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Death of Canadian icon


With the passing of Arthur Erickson, who died yesterday at the age of 84, Canada has lost one of its treasures, and B.C.’s architectural community has lost a true leader.

Erickson’s architectural talent is known worldwide. For many, he came to define British Columbia architecture. He certainly put it on the international map.

Erickson’s unique view of the world came through in his work. He considered environmental awareness in his projects long before it was fashionable. He had a genuine appreciation and understanding of nature and context, qualities that he was magically able to translate into his work.

His distinct architectural style borrowed from Greek tradition with traces of cultural influences from Asia, Africa, South America and the Middle East. Mostly, though, it was about British Columbia. He used light, wood, stone and other natural elements in a way that captured the essence of the West Coast.

Erickson was born and raised in Vancouver, and went on to study at the University of British Columbia and McGill University, where he graduated with his Bachelor of Architecture in 1950. He became a member of the AIBC in 1953. In 1955, he began teaching at the University of Oregon before joining the UBC School of Architecture in 1956. Erickson also worked for several local architectural firms over the years before teaming with Geoffrey Massey to open a practice in 1963. In 1972, Erickson established his own Vancouver-based firm.

In 2005, he resigned as an AIBC-registered architect. Erickson’s architectural assent truly began in 1963, when he teamed up with Geoffrey Massey to conceptualize and create the Simon Fraser University campus. Even today, his vision for an academic village still resonates on Burnaby Mountain.

From there, Erickson quickly amassed a portfolio of groundbreaking work, not only in Canada but around the world. He created landmark buildings in London and Los Angeles. He was responsible for the Canadian Embassy in Washington and Roy Thomson Hall in Toronto.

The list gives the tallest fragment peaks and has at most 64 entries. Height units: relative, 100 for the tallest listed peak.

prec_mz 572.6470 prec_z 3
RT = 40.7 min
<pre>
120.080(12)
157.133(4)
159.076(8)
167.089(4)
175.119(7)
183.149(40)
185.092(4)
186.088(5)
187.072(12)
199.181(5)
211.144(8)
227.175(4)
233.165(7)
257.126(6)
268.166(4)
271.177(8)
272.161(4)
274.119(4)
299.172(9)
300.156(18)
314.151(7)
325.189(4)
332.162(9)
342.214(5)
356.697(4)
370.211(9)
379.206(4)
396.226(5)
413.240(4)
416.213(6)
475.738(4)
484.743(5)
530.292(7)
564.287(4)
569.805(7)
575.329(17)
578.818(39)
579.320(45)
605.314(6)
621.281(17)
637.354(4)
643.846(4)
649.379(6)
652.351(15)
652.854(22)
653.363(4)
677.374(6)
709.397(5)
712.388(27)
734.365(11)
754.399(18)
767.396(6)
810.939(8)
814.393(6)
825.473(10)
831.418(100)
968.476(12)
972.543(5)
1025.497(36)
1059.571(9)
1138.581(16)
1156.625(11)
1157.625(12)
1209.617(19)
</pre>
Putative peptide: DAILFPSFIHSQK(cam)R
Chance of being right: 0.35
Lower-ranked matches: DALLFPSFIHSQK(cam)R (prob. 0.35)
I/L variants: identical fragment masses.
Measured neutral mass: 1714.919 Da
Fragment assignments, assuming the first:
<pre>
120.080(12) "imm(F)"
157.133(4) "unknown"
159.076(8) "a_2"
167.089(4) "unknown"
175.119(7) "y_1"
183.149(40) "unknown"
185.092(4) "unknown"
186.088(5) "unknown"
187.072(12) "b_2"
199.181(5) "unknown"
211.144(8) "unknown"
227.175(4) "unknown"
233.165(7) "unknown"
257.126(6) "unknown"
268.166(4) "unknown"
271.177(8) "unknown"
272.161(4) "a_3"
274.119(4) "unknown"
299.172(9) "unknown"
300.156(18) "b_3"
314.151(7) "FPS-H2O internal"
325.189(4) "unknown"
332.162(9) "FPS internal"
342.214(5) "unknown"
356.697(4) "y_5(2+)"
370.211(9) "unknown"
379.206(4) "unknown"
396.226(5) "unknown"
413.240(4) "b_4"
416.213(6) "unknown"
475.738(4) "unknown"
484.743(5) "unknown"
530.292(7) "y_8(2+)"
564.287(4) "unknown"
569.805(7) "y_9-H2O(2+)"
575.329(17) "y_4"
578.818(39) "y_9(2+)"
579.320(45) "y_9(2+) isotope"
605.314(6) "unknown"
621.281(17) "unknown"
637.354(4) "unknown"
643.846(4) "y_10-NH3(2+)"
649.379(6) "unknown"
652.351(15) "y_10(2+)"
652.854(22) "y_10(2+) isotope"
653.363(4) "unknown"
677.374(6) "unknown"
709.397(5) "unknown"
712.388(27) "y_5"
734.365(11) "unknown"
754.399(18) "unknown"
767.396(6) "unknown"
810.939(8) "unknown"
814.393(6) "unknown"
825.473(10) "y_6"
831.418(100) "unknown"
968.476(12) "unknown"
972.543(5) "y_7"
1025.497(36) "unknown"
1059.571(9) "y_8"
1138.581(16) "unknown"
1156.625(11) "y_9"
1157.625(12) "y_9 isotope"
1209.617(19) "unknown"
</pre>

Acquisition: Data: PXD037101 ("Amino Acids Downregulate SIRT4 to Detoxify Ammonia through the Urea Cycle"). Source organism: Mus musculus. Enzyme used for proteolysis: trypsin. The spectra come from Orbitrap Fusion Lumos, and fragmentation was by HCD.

Closer to home, he gave us such iconic spaces as Vancouver’s Robson Square and the Museum of Anthropology at the University of British Columbia. His genius was not limited to large public projects: Erickson-designed homes are still scattered like gems about the Lower Mainland.

Perhaps his greatest legacy, however, is the inspiration he gave to others. Several of today’s architectural leaders spent time learning at his hand. Many others chose to become architects because of Erickson and his peers. His ideas continue to shape the next generation of architects.

Too often in Canada, we do not truly appreciate our own. Erickson collected national recognition along the way, including being named an Officer of the Order of Canada in 1973, and a Companion of the Order of Canada in 1981. While he was known and admired at home, he was also revered on the international stage. He was the first Canadian to receive the American Institute of Architects’ highest honour, the AIA Gold Medal. He collected comparable honours from the French Academie d’Architecture as well as the Royal Architectural Institute of
Canada.

One cannot overstate Arthur Erickson’s impact on Canadian architecture. He was a teacher, mentor, collaborator, creator, artist, and visionary. His loss brings sadness, but also admiration and awe.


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